Newspaper article The Christian Science Monitor

The Slippery Game of Character

Newspaper article The Christian Science Monitor

The Slippery Game of Character

Article excerpt

Last week in Madison Square Garden, Bill Bradley summoned 5,000 friends to announce that he had captured the endorsement of the 1973 New York Knicks.

He also garnered the support of Kareem Abdul-Jabbar and Patrick Ewing, thus ensuring a White House with tremendous shot-blocking ability.

In other news, George W. Bush released a book telling us what a nice guy he is, emphasizing that he really did feel bad when he sent Karla Faye Tucker to the electric chair - despite his joking about it in Talk magazine.

And Al Gore told the world he really liked journalism when he worked as a reporter at the Nashville Tennessean in the 1970s, but public service eventually called.

What does all this mean? That's not yet clear. It may be that after a few months of serious talk the candidates are "reintroducing" themselves to the American people as we near the first primaries - an odd choice of words considering most sane voters slept through the original introductions.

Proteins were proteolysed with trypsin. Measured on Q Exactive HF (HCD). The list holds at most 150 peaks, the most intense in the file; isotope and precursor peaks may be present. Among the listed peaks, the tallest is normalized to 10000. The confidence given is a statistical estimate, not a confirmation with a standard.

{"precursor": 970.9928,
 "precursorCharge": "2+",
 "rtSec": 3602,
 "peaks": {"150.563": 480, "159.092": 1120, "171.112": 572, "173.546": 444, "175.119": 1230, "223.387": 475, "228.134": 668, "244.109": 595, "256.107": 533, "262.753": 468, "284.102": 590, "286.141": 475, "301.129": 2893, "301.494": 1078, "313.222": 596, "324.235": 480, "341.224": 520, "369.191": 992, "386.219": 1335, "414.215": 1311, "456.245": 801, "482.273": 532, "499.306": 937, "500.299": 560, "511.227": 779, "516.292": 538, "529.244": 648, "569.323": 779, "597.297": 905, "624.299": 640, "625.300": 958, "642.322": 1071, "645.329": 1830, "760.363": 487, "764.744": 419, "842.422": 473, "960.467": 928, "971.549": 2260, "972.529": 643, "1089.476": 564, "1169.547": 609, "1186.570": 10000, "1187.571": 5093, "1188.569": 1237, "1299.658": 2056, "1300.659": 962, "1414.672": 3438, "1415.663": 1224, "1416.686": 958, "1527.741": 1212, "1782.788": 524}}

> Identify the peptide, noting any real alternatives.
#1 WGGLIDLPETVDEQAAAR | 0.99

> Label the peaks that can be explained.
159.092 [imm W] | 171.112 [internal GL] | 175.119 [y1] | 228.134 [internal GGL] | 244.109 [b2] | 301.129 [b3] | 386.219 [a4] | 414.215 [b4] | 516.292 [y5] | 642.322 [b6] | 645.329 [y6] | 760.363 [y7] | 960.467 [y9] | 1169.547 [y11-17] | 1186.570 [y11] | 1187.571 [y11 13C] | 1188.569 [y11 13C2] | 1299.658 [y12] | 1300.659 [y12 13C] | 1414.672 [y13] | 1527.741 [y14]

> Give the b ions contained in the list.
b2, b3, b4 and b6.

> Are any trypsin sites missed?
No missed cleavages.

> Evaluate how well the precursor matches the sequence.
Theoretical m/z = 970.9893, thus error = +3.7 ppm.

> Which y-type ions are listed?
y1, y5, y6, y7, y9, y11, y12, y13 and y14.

But in Washington these Hallmark moments are cause for great celebration among the nation's cultural hand-wringers.

These events signify something big.

After eight years of moral bankruptcy in Washington, it appears the 2000 campaign is going to be centered on character.

And that kind of good news should be enough to make any voter ... run for cover. Because if this thinking is correct, we are in for 12 months of a whole lot of nothing.

Journalists love campaigns focused on character. Writing profiles and digging for dirt is a lot more fun than reading policy papers. But the problem with campaigns based on character is they don't really exist.

Character is a slippery thing that can be difficult to divine. Finding out the character of your neighbor is hard enough. Try finding out the character of a man who is surrounded by advisers telling him which baby to kiss in the crowd and which word to punch in the speech.

In truth, a campaign based on "character" is really a campaign based on "personality" - a campaign that becomes a wholly owned subsidiary of People magazine. Next week: John McCain on his life as a POW and why he loves dogs. But sadly, this may be the campaign people are asking for. …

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